If you’re feeling a bit unnoticed at work, do something bold – try giving presentations.
Learning how to speak effectively is a huge career booster, says Ryan Avery, author of “Speaker. Leader. Champion: Succeed at Work Through the Power of Public Speaking.” (McGraw-Hill, 2014) Avery, of Portland, Ore., was at age 25 the youngest world champion of public speaking in the history of Toastmasters International, a nonprofit educational organization that teaches public speaking and leadership skills.
Organizations such as Toastmasters offer opportunities to practice and receive feedback from others in a nonthreatening setting. The group also teaches best practices on the visual design, which is often an overlooked aspect of delivering a speech. As you gain practice speaking in groups, Avery says to also keep in mind basic rules of presentation design, including:
• Limit the number of slides used. Spend two to three minutes on each slide. Marketing guru Guy Kawasaki suggests the 10-20-30 rule: no more than 10 slides delivered in no more than 20 minutes with text no smaller than 30-point font.
• Use high-quality images. Use your own photos to document the experience you are discussing. If you must use stock photos, license them from a quality service. If you are confronted with choosing between an image copied from the Internet and clip art, choose neither.
• Avoid tables in electronic presentations. They make an audience invest more mental energy into interpreting than almost any other type of chart. However, tables are effective and can be utilized for showing qualitative information or displaying small bits of data.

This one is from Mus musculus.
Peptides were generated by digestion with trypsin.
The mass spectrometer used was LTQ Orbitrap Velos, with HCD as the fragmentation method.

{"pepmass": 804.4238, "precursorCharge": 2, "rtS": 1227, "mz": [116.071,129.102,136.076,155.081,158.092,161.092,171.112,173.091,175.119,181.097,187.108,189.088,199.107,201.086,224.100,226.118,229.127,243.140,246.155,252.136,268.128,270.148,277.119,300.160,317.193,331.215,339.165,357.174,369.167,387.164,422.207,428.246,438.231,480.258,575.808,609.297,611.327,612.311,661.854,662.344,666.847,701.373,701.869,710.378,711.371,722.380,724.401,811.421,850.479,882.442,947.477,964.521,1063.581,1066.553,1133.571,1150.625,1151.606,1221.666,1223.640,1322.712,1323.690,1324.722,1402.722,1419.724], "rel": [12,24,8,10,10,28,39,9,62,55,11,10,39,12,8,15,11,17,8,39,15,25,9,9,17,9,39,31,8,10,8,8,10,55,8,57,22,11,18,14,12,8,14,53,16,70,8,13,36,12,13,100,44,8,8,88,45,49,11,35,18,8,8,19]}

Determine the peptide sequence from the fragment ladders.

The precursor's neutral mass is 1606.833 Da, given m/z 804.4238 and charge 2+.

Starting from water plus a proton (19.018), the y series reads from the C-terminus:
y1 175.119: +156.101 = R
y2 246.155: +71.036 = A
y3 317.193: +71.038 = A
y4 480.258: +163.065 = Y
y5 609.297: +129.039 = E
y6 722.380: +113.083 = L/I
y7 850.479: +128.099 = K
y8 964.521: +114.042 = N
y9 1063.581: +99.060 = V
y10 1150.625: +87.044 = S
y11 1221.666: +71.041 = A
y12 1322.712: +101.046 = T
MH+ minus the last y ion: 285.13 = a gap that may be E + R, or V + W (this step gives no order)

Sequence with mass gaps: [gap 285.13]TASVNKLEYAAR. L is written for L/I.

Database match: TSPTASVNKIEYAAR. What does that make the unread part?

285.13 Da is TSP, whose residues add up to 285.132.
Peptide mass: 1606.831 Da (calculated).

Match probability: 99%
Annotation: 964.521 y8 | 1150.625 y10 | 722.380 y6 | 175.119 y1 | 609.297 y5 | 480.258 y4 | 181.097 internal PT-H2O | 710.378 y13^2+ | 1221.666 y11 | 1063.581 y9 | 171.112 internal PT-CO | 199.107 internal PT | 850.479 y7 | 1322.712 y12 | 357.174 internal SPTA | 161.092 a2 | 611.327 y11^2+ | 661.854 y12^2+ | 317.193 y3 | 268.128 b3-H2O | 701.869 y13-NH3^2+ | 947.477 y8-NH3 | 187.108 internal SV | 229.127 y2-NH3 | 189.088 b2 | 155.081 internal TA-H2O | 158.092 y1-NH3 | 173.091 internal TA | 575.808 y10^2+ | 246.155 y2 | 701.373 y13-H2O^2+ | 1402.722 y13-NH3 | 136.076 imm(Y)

• Use a pie chart to highlight single data points. Pie charts are the right choice when the relative importance of the items matters, such as when showing market share. The items in the pie chart must total 100 percent.
• Use column charts for categorical information. Column charts are most often used to display categorical data when you can label each item on one of the axes. Examples of common categories include geographical regions, industries and time periods.
• Develop telling headlines. Every slide headline should be a so-what, not a what. For example, the headline “Colbertios financial performance” is a what that leaves it to the viewer to figure out what matters. A better headline is “Colbertios Revenue declined 5 percent last month.” Your audience should be able to read only the headlines to understand the whole story.
Avery adds that embracing public speaking opportunities positions you as a leader. Even if you are not in a job that enables you to give presentations at work, you can assist those who are presenting by asking to help with the research or to design the presentation.
“The idea is to get involved and become more comfortable with public speaking so that when your moment comes, you can really show what you know and stand out,” he says.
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